Giving audiences the same thing as before, with just enough alteration to make it appear fresh, is the basic formula for box-office success. But true world building (or universe building) should be about exploring all the different types of stories that can coexist within the same setting—which in this case is an entire galaxy of possible narratives. At first, Rogue One attempts something unique, at least on its surface. The opening ninety minutes play less like a retread of previous movies and more like what I assume the pilot to a Star Wars TV show would be like: lots of new characters discussing their backstories, making wisecracks, and laying out massive amounts of exposition in between compulsory action sequences that occur every ten minutes or so with diminishing levels of excitement. The tone is far darker than any previous entry in the saga except its second episode, The Empire Strikes Back, but this somber mood lacks any real consequence. The events depicted in the first two-thirds fail to resonate as tragic, distressing, or authentically "dark" in anything but an abstract sense. The redundant scenes don't build up much momentum and quickly begin to feel like filler, just setting the stage for the inevitable epic battle climax of the last forty-five minutes.
Felicity Jones, best known for her 2014 Oscar-nominated performance as Jane Hawking in The Theory of Everything, plays the central hero Jyn Erso—a tough, self-sufficient loner in the mold of Daisy Ridley’s Rey from The Force Awakens. Jyn’s father (Mads Mikkelsen), a reluctant Imperial engineer, designs the Death Star but upon its completion sends a defecting Imperial pilot named Bodhi Rook (Riz Ahmed wasted in a bland role) to warn the rebels. Jyn and Bodhi team up with rebel intelligence officer Cassian Andor (Diego Luna)—an even more underwritten version of Oscar Isaac’s Poe Dameron without the swagger—and his robot sidekick K-2SO (Alan Tudyk)—a burly C-3PO with a sardonic sense of humor. They join forces with two warriors (Donnie Yen and Jiang Wen) who are defined more by their unique skill sets and physical characteristics than by their personalities, backstories, or motivations. This odd coalition forms the core of rebel soldiers who call themselves Rogue One. They undertake the mission that will ultimately provide Princess Leia, Luke Skywalker, and Han Solo the key to destroying the Death Star in the original picture.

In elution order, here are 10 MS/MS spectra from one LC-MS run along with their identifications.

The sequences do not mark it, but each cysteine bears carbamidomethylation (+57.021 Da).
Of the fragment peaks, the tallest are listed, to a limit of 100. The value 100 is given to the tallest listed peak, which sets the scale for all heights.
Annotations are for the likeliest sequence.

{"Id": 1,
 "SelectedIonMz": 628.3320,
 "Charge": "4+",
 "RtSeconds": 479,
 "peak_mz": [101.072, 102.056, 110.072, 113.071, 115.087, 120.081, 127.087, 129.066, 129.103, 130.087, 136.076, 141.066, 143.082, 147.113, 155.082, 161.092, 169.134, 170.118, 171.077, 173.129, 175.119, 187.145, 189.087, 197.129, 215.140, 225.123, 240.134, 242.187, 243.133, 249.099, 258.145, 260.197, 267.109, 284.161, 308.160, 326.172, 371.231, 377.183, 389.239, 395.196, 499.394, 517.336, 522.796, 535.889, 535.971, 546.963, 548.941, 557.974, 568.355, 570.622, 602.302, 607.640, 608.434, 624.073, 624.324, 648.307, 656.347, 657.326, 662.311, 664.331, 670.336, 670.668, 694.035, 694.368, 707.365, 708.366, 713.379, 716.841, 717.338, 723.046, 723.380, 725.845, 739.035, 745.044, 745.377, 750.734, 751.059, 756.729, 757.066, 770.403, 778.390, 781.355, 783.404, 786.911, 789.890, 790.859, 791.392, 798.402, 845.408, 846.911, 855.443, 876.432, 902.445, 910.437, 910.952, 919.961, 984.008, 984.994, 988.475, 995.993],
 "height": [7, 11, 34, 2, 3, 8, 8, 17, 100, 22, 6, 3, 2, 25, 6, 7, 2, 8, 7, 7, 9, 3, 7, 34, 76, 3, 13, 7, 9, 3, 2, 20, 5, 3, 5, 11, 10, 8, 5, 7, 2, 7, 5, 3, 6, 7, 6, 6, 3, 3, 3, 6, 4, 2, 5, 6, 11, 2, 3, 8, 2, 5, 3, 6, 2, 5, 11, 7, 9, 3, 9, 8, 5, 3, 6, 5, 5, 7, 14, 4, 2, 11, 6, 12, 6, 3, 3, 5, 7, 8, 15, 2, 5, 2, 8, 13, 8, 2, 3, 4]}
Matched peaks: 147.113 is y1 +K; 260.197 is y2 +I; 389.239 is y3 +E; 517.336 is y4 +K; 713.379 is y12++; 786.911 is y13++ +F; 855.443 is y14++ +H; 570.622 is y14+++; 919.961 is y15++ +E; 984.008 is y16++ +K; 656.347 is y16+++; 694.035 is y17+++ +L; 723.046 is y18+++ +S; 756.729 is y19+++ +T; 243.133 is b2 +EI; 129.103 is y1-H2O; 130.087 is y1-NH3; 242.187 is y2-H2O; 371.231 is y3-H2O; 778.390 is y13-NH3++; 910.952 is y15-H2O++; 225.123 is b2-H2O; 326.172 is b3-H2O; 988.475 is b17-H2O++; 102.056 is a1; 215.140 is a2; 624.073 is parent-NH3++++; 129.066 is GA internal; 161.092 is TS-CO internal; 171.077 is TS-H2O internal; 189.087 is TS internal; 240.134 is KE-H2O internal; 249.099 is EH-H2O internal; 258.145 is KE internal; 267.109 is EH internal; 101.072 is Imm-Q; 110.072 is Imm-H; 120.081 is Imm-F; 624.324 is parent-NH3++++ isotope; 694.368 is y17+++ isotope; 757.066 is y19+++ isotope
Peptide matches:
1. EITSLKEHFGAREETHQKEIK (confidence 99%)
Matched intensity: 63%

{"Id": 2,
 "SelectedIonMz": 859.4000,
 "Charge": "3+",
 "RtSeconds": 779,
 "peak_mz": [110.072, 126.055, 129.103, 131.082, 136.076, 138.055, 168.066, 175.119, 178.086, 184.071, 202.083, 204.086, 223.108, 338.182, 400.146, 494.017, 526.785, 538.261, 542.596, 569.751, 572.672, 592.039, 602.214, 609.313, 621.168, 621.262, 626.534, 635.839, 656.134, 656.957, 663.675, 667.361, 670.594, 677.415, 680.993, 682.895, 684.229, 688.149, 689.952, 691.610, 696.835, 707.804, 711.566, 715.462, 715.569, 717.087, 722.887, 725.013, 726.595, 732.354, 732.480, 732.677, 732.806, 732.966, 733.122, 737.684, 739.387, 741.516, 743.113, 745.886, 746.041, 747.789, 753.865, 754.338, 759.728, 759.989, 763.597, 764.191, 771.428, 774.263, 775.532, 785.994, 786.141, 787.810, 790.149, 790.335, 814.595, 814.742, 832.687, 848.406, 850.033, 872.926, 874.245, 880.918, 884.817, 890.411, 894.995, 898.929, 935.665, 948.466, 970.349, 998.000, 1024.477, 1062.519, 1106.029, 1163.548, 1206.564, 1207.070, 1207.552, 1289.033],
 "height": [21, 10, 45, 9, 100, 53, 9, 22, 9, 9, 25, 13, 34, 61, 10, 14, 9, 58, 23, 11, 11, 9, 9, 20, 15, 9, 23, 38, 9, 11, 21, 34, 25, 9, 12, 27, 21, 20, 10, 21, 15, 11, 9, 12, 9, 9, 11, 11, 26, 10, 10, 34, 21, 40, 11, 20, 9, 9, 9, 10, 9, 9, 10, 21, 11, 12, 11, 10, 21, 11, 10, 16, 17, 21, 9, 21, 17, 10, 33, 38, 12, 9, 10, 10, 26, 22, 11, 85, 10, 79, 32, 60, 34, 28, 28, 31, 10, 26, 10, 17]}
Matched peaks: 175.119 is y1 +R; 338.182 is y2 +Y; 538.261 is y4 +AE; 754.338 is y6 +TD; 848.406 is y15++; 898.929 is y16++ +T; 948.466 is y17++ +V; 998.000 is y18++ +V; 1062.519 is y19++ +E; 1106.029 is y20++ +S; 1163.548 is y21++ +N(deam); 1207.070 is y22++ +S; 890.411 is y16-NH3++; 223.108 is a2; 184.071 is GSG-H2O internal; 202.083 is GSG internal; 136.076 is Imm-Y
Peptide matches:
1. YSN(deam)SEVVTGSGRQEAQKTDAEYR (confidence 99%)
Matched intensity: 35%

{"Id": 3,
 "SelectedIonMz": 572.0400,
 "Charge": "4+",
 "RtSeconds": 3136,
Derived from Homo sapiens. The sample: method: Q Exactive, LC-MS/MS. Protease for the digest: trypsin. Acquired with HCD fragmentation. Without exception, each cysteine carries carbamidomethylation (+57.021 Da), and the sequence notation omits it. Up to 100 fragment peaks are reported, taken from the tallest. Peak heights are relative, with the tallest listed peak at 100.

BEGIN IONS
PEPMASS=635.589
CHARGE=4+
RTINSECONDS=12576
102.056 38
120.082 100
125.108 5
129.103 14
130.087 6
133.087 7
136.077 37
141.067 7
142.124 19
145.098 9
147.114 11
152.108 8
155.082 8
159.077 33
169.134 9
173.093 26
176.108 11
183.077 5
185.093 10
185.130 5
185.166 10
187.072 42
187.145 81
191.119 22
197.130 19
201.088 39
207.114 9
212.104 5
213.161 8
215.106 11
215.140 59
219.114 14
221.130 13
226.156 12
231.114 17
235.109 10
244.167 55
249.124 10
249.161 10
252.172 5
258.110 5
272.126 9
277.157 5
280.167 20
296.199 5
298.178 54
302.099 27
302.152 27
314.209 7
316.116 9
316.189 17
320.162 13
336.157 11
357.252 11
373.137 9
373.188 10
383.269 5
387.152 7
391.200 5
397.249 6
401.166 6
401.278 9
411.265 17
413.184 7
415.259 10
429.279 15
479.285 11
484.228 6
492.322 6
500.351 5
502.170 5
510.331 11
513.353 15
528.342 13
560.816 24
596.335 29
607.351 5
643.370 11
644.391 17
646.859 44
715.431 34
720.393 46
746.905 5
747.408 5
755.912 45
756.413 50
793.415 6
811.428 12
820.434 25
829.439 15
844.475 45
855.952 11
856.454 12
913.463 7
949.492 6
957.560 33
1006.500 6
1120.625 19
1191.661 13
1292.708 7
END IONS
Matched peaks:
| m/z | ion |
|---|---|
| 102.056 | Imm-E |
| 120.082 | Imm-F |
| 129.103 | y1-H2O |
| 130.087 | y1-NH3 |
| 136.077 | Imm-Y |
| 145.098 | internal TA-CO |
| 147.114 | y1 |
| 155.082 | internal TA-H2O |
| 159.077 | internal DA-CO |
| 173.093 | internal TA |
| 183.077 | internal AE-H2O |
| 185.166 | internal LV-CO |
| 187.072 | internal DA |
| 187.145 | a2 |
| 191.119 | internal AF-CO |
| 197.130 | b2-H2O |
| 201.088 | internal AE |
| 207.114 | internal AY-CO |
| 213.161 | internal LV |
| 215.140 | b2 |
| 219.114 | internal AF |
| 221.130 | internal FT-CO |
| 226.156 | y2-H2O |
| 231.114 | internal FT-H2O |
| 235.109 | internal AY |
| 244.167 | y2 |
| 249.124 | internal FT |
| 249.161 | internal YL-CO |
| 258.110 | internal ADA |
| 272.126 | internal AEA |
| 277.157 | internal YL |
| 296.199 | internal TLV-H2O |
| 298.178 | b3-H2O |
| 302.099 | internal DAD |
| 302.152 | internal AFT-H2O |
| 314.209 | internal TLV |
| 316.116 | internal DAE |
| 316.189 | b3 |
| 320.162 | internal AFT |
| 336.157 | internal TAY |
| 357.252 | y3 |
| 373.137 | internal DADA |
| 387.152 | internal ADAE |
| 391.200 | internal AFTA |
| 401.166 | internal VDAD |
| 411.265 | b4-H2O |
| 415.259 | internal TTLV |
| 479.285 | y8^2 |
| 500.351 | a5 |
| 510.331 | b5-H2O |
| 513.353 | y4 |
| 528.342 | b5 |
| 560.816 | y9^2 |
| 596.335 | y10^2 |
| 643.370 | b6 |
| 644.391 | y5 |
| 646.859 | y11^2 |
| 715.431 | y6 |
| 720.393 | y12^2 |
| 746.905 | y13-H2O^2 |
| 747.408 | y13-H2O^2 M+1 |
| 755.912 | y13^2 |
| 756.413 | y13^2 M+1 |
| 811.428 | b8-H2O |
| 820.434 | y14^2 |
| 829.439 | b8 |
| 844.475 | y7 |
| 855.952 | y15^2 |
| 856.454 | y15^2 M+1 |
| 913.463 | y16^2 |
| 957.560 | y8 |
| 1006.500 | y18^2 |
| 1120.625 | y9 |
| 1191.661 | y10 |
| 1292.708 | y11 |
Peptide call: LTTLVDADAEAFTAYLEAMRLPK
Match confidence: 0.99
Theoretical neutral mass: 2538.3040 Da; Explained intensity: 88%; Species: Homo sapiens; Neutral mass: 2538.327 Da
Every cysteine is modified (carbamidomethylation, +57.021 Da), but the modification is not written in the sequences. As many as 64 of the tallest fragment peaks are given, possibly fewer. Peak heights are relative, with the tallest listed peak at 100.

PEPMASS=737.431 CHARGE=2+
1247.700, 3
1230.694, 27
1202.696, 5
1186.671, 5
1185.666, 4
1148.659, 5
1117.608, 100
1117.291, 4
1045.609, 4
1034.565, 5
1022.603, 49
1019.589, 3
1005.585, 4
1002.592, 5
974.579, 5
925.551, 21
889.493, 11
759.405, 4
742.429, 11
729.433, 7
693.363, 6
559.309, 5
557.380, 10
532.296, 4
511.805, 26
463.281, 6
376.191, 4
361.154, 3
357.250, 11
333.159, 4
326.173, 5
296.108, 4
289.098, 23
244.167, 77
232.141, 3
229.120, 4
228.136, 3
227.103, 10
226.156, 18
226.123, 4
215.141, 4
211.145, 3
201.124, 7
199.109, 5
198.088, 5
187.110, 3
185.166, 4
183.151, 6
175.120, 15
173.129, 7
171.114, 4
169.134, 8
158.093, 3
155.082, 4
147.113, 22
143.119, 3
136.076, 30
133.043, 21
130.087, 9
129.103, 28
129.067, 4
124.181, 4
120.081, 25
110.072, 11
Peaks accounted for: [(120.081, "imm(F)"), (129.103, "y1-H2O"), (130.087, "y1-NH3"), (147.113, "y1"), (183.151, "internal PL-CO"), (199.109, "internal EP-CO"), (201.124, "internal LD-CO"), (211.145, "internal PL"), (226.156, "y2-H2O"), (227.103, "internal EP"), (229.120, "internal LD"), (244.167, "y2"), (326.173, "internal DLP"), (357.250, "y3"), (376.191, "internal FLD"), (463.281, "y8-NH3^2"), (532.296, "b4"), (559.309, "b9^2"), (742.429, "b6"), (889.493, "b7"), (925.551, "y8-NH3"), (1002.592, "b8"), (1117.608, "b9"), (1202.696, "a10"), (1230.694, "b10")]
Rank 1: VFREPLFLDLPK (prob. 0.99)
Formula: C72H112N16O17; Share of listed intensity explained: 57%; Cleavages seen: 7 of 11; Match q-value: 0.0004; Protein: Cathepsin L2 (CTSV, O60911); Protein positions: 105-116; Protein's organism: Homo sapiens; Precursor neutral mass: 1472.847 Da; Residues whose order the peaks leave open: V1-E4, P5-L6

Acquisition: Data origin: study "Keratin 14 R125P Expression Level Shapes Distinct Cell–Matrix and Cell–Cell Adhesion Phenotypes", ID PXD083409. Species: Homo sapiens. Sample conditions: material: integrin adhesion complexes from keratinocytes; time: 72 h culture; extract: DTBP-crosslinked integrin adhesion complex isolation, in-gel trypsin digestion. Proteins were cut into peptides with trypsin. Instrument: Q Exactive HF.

Were the new actors furnished with their own stylistically distinctive film—possibly a small-scale, modestly budgeted one—their characters might have had room to develop to the point where we’d care about them more than the settings they inhabit. After all, watching the most minor of players in an intergalactic struggle is what hooked audiences into the Star Wars narrative in the first place. But with so much in this movie infused with portentous import, weighed down by the legacy of what came before, the new characters are not given sufficient time to engage us on their own. Take for example the opening sequence, which introduces us to the series’ newest antagonist Orson Krennic (Ben Mendelsohn). The depiction of cruelty and murder witnessed by Jyn when she was a little girl recalls Henry Fonda’s savage introduction in Sergio Leone’s 1968 classic Once Upon a Time in the West. But while Leone takes the time to humanize his family of homesteaders before his villain guns them down in cold blood, director Gareth Edwards fails to instil much empathy for Jyn’s renegade parents before Krennic kills her mother and forces her father back into military service. Like so much of modern television, what happens to these characters comes off like illustrated exposition with little emotional grounding to the life and death stakes of the given situation. The people feel like notecards on a writer’s room bulletin board, rather than flesh-and-blood individuals.